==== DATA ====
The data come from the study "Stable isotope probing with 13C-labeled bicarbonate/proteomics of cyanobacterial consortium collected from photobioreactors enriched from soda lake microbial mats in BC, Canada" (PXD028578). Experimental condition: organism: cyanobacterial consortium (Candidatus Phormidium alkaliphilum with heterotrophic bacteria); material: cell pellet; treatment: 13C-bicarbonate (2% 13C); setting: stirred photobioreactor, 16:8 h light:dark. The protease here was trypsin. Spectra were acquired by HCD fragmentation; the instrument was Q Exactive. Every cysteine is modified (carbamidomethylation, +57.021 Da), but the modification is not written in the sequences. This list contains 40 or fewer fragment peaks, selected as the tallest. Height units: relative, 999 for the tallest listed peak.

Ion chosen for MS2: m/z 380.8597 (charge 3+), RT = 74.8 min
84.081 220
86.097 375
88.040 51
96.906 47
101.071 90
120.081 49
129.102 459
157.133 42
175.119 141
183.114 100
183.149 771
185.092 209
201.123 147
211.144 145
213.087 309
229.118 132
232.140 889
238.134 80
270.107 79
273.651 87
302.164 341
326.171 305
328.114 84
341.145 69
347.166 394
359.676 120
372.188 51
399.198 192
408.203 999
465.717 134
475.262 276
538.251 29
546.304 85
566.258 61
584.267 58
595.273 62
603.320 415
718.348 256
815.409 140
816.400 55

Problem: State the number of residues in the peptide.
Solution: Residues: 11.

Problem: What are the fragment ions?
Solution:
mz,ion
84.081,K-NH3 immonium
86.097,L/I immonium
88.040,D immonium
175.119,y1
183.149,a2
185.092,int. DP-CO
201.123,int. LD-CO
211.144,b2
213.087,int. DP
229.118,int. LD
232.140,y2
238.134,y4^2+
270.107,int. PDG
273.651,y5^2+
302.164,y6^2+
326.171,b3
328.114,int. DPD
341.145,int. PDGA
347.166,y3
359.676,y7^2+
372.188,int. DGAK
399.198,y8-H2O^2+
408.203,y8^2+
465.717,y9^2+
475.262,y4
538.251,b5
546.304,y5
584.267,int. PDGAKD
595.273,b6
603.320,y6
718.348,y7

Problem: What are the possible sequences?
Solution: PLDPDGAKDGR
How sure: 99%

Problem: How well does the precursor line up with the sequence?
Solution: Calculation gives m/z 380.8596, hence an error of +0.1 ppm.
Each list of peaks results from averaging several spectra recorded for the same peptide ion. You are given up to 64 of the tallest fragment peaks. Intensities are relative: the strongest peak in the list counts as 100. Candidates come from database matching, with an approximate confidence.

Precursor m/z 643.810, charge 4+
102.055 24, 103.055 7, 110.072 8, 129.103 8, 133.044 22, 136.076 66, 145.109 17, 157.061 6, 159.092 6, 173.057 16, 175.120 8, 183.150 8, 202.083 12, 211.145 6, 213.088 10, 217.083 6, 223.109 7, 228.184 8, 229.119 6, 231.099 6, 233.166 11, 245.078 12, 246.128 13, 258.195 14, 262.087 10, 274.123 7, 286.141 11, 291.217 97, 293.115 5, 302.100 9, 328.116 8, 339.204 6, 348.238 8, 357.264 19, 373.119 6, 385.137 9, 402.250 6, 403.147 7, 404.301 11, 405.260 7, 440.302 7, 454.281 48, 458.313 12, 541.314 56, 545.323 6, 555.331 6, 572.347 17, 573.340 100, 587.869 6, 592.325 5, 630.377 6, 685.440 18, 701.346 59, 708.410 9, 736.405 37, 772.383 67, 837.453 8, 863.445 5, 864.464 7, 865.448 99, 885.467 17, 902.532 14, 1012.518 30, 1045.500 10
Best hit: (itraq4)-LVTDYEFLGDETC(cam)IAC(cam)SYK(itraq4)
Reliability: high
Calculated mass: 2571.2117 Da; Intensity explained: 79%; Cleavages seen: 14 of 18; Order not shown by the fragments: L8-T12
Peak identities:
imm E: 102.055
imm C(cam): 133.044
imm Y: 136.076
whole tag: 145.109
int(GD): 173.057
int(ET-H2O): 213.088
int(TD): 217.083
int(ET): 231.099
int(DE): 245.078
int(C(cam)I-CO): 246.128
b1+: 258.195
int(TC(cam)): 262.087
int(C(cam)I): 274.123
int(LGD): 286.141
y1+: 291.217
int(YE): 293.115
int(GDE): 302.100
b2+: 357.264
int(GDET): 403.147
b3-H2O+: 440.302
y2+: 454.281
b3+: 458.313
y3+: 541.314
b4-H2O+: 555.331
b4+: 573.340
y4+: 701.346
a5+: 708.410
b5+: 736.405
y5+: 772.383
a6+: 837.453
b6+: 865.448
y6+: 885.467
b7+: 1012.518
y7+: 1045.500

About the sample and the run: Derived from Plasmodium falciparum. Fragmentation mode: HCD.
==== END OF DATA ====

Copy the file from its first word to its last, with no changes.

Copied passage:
The data come from the study "Stable isotope probing with 13C-labeled bicarbonate/proteomics of cyanobacterial consortium collected from photobioreactors enriched from soda lake microbial mats in BC, Canada" (PXD028578). Experimental condition: organism: cyanobacterial consortium (Candidatus Phormidium alkaliphilum with heterotrophic bacteria); material: cell pellet; treatment: 13C-bicarbonate (2% 13C); setting: stirred photobioreactor, 16:8 h light:dark. The protease here was trypsin. Spectra were acquired by HCD fragmentation; the instrument was Q Exactive. Every cysteine is modified (carbamidomethylation, +57.021 Da), but the modification is not written in the sequences. This list contains 40 or fewer fragment peaks, selected as the tallest. Height units: relative, 999 for the tallest listed peak.

Ion chosen for MS2: m/z 380.8597 (charge 3+), RT = 74.8 min
84.081 220
86.097 375
88.040 51
96.906 47
101.071 90
120.081 49
129.102 459
157.133 42
175.119 141
183.114 100
183.149 771
185.092 209
201.123 147
211.144 145
213.087 309
229.118 132
232.140 889
238.134 80
270.107 79
273.651 87
302.164 341
326.171 305
328.114 84
341.145 69
347.166 394
359.676 120
372.188 51
399.198 192
408.203 999
465.717 134
475.262 276
538.251 29
546.304 85
566.258 61
584.267 58
595.273 62
603.320 415
718.348 256
815.409 140
816.400 55

Problem: State the number of residues in the peptide.
Solution: Residues: 11.

Problem: What are the fragment ions?
Solution:
mz,ion
84.081,K-NH3 immonium
86.097,L/I immonium
88.040,D immonium
175.119,y1
183.149,a2
185.092,int. DP-CO
201.123,int. LD-CO
211.144,b2
213.087,int. DP
229.118,int. LD
232.140,y2
238.134,y4^2+
270.107,int. PDG
273.651,y5^2+
302.164,y6^2+
326.171,b3
328.114,int. DPD
341.145,int. PDGA
347.166,y3
359.676,y7^2+
372.188,int. DGAK
399.198,y8-H2O^2+
408.203,y8^2+
465.717,y9^2+
475.262,y4
538.251,b5
546.304,y5
584.267,int. PDGAKD
595.273,b6
603.320,y6
718.348,y7

Problem: What are the possible sequences?
Solution: PLDPDGAKDGR
How sure: 99%

Problem: How well does the precursor line up with the sequence?
Solution: Calculation gives m/z 380.8596, hence an error of +0.1 ppm.
Each list of peaks results from averaging several spectra recorded for the same peptide ion. You are given up to 64 of the tallest fragment peaks. Intensities are relative: the strongest peak in the list counts as 100. Candidates come from database matching, with an approximate confidence.

Precursor m/z 643.810, charge 4+
102.055 24, 103.055 7, 110.072 8, 129.103 8, 133.044 22, 136.076 66, 145.109 17, 157.061 6, 159.092 6, 173.057 16, 175.120 8, 183.150 8, 202.083 12, 211.145 6, 213.088 10, 217.083 6, 223.109 7, 228.184 8, 229.119 6, 231.099 6, 233.166 11, 245.078 12, 246.128 13, 258.195 14, 262.087 10, 274.123 7, 286.141 11, 291.217 97, 293.115 5, 302.100 9, 328.116 8, 339.204 6, 348.238 8, 357.264 19, 373.119 6, 385.137 9, 402.250 6, 403.147 7, 404.301 11, 405.260 7, 440.302 7, 454.281 48, 458.313 12, 541.314 56, 545.323 6, 555.331 6, 572.347 17, 573.340 100, 587.869 6, 592.325 5, 630.377 6, 685.440 18, 701.346 59, 708.410 9, 736.405 37, 772.383 67, 837.453 8, 863.445 5, 864.464 7, 865.448 99, 885.467 17, 902.532 14, 1012.518 30, 1045.500 10
Best hit: (itraq4)-LVTDYEFLGDETC(cam)IAC(cam)SYK(itraq4)
Reliability: high
Calculated mass: 2571.2117 Da; Intensity explained: 79%; Cleavages seen: 14 of 18; Order not shown by the fragments: L8-T12
Peak identities:
imm E: 102.055
imm C(cam): 133.044
imm Y: 136.076
whole tag: 145.109
int(GD): 173.057
int(ET-H2O): 213.088
int(TD): 217.083
int(ET): 231.099
int(DE): 245.078
int(C(cam)I-CO): 246.128
b1+: 258.195
int(TC(cam)): 262.087
int(C(cam)I): 274.123
int(LGD): 286.141
y1+: 291.217
int(YE): 293.115
int(GDE): 302.100
b2+: 357.264
int(GDET): 403.147
b3-H2O+: 440.302
y2+: 454.281
b3+: 458.313
y3+: 541.314
b4-H2O+: 555.331
b4+: 573.340
y4+: 701.346
a5+: 708.410
b5+: 736.405
y5+: 772.383
a6+: 837.453
b6+: 865.448
y6+: 885.467
b7+: 1012.518
y7+: 1045.500

About the sample and the run: Derived from Plasmodium falciparum. Fragmentation mode: HCD.